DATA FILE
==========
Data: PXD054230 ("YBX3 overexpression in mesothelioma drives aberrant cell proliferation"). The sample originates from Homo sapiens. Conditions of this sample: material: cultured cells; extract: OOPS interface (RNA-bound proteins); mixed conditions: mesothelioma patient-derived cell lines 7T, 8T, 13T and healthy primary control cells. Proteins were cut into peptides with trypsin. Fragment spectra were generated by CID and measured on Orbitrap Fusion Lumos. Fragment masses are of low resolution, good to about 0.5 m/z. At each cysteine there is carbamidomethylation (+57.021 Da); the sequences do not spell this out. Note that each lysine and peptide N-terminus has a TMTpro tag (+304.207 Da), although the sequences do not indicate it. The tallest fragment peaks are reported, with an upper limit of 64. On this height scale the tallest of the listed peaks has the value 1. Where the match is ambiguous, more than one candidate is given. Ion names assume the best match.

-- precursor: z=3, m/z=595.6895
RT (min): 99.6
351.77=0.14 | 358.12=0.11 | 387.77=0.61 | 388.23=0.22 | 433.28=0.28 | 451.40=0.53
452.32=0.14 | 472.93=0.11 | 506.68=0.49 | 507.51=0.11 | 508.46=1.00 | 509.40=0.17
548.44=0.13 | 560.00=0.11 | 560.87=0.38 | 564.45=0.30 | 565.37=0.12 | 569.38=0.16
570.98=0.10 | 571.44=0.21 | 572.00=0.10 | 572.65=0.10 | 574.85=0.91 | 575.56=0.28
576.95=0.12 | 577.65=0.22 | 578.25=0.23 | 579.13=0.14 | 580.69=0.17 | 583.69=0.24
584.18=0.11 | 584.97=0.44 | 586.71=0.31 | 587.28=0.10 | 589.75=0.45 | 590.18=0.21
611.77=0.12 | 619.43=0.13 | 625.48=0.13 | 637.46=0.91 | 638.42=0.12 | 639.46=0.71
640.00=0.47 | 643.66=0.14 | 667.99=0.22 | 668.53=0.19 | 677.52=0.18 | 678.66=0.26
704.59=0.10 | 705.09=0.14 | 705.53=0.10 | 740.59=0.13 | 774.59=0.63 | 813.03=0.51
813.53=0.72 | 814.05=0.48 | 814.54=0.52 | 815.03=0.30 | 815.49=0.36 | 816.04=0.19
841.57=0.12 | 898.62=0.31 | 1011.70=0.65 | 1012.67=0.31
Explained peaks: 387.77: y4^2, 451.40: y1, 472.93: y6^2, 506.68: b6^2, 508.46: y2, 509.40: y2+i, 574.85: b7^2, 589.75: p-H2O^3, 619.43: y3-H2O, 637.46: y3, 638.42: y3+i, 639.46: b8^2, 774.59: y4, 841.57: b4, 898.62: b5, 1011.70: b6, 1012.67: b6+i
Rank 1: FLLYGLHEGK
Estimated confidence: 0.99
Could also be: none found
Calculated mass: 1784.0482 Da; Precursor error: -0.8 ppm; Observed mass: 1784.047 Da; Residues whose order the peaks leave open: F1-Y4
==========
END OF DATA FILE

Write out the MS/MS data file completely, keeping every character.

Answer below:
Data: PXD054230 ("YBX3 overexpression in mesothelioma drives aberrant cell proliferation"). The sample originates from Homo sapiens. Conditions of this sample: material: cultured cells; extract: OOPS interface (RNA-bound proteins); mixed conditions: mesothelioma patient-derived cell lines 7T, 8T, 13T and healthy primary control cells. Proteins were cut into peptides with trypsin. Fragment spectra were generated by CID and measured on Orbitrap Fusion Lumos. Fragment masses are of low resolution, good to about 0.5 m/z. At each cysteine there is carbamidomethylation (+57.021 Da); the sequences do not spell this out. Note that each lysine and peptide N-terminus has a TMTpro tag (+304.207 Da), although the sequences do not indicate it. The tallest fragment peaks are reported, with an upper limit of 64. On this height scale the tallest of the listed peaks has the value 1. Where the match is ambiguous, more than one candidate is given. Ion names assume the best match.

-- precursor: z=3, m/z=595.6895
RT (min): 99.6
351.77=0.14 | 358.12=0.11 | 387.77=0.61 | 388.23=0.22 | 433.28=0.28 | 451.40=0.53
452.32=0.14 | 472.93=0.11 | 506.68=0.49 | 507.51=0.11 | 508.46=1.00 | 509.40=0.17
548.44=0.13 | 560.00=0.11 | 560.87=0.38 | 564.45=0.30 | 565.37=0.12 | 569.38=0.16
570.98=0.10 | 571.44=0.21 | 572.00=0.10 | 572.65=0.10 | 574.85=0.91 | 575.56=0.28
576.95=0.12 | 577.65=0.22 | 578.25=0.23 | 579.13=0.14 | 580.69=0.17 | 583.69=0.24
584.18=0.11 | 584.97=0.44 | 586.71=0.31 | 587.28=0.10 | 589.75=0.45 | 590.18=0.21
611.77=0.12 | 619.43=0.13 | 625.48=0.13 | 637.46=0.91 | 638.42=0.12 | 639.46=0.71
640.00=0.47 | 643.66=0.14 | 667.99=0.22 | 668.53=0.19 | 677.52=0.18 | 678.66=0.26
704.59=0.10 | 705.09=0.14 | 705.53=0.10 | 740.59=0.13 | 774.59=0.63 | 813.03=0.51
813.53=0.72 | 814.05=0.48 | 814.54=0.52 | 815.03=0.30 | 815.49=0.36 | 816.04=0.19
841.57=0.12 | 898.62=0.31 | 1011.70=0.65 | 1012.67=0.31
Explained peaks: 387.77: y4^2, 451.40: y1, 472.93: y6^2, 506.68: b6^2, 508.46: y2, 509.40: y2+i, 574.85: b7^2, 589.75: p-H2O^3, 619.43: y3-H2O, 637.46: y3, 638.42: y3+i, 639.46: b8^2, 774.59: y4, 841.57: b4, 898.62: b5, 1011.70: b6, 1012.67: b6+i
Rank 1: FLLYGLHEGK
Estimated confidence: 0.99
Could also be: none found
Calculated mass: 1784.0482 Da; Precursor error: -0.8 ppm; Observed mass: 1784.047 Da; Residues whose order the peaks leave open: F1-Y4